Structural to that of the aggregates generated in

Structural studies of prion protein aggregate
deposits found in vivo suggest that
the internal structure of these aggregates is similar to that of the aggregates
generated in vitro using a PrP (Merz et al., 1981; Prusiner et al., 1983; Smirnovas et al.,
2011). Amyloid fibrils formed from the
unglycosylated anchorless prion protein can be imaged using Transmission Electron
Microscopy (TEM) or Atomic Force Microscopy (AFM) (Figure 2), and these imaging
techniques have shown that these fibrillar species are typically long, straight
and unbranched polymers having a thickness of 6-10 nm, and a length of a few
microns, and are made up of a few proto-filaments (Legname et al., 2004; Bocharova et al., 2005; Anderson et al.,
2006; Sim and
Caughey, 2009; Singh and
Udgaonkar, 2013; Groveman et al., 2015; Sabareesan and Udgaonkar, 2017). A high-resolution structural
study of natural and synthetic prion protein aggregates using X-ray diffraction
methods suggested that the prion protein can form amyloid cross-? structure (Wille et al., 2009). Structural
characterization of in vitro
generated amyloid fibrils from full-length prion protein using solid-state NMR
(ssNMR) and molecular dynamics simulations indicated that a relatively small
fraction of the sequence present at the C-terminal end (173-224) of the prion
protein forms the structurally ordered amyloid core (Tycko et al., 2010; Tycko, 2011).

Studies with PrP using techniques such as
hydrogen-deuterium exchange mass spectrometry (HDX-MS) and electron
paramagnetic resonance (EPR) spectroscopy provided evidence that the C-terminal
region of the prion protein forms the structural core of the amyloid aggregates
(Cobb et al., 2007; Smirnovas et al., 2011; Singh et al.,
2012; Singh and
Udgaonkar, 2013). Several studies have also focused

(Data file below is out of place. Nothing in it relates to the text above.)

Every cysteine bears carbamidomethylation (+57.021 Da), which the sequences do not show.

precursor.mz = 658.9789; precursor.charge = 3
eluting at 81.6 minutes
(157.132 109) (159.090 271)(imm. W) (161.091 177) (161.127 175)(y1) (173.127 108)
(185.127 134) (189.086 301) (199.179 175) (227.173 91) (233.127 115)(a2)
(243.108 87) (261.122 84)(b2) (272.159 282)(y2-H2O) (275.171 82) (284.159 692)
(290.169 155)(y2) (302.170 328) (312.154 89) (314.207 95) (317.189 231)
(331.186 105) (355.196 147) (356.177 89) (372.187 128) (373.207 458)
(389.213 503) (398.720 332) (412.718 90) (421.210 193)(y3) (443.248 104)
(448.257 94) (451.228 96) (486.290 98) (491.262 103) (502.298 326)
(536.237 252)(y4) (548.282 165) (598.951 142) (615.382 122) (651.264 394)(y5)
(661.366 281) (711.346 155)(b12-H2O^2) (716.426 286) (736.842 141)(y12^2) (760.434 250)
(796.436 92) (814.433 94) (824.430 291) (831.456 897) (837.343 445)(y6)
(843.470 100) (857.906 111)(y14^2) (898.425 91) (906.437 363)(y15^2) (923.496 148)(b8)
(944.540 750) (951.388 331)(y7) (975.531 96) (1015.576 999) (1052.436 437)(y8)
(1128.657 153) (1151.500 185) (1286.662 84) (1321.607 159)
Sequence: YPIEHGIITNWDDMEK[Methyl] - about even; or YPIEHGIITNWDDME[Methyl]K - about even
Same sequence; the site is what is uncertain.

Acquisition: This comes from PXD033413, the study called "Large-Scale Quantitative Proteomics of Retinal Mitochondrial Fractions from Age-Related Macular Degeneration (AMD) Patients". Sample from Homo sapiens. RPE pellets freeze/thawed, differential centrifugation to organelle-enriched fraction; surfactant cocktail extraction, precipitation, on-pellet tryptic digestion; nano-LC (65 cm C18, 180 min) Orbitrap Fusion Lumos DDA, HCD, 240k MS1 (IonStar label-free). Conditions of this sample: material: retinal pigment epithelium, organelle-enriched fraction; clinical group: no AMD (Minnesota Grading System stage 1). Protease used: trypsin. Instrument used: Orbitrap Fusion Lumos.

on the identification of amyloidogenic sequences in the prion protein. These
structural studies of amyloid aggregates formed from different fragments of
prion protein suggest that the structural core of the prion aggregates can vary
in the sequence stretch 90 to 220 (Nguyen et al., 1995; Caughey et al., 2009). It is widely accepted that the
morphology and ultrastructural features of fibrils can vary significantly with
different scrapie forms. These features include secondary structures,
glycosylation patterns, the stability of final aggregates, as well as
conformational templating activities which can contribute to the
strain-dependent features of prion protein aggregates (Safar et al., 1998; Jones and Surewicz, 2005; Tanaka et al., 2006).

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Recent studies have challenged the classical theory that
conformational conversion of PrPC into a misfolded, insoluble,
aggregated, and protease-resistant form, PrPSc, causes
neurodegenerative diseases. These studies have indicated that
protease-sensitive, soluble, oligomeric species may be the culprit in several
prion diseases (Pastrana et al., 2006; Cronier et al., 2008; Sajnani et al.,
2012). The earliest aggregates normally
appear as spherical, or rod-like, or curvilinear structures with an approximate
diameter of 2.0-6.0 nm (Figure 2) (Simoneau et al., 2007; Jain and Udgaonkar, 2008; Caughey et al., 2009; Lindgren and Hammarström, 2010; Singh et al., 2012). Such oligomeric intermediates may
be either on-pathway or off-pathway to amyloid fibril formation (Jain and
Udgaonkar, 2008; Jain and
Udgaonkar, 2011).

Structural
and kinetic studies using NMR, HDX-MS, EPR, and FTIR show that ?2 converts into ?-sheet, and that
?1
and ?1 are unfolded in the oligomers, while the structural status of ?3 remains unclear (Cobb et al., 2007; Smirnovas et al., 2011; Singh et al.,
2012; Singh et al., 2014; Sabareesan and Udgaonkar, 2016;
Singh and Udgaonkar, 2016;
Sengupta et al., 2017). FTIR studies indicate a
significant loss of helical structure in the oligomers, and an increase in
cross-? sheet structure characteristic of amyloid structures (Sokolowski et al., 2003; Simoneau et al., 2007; Sabareesan and Udgaonkar, 2016).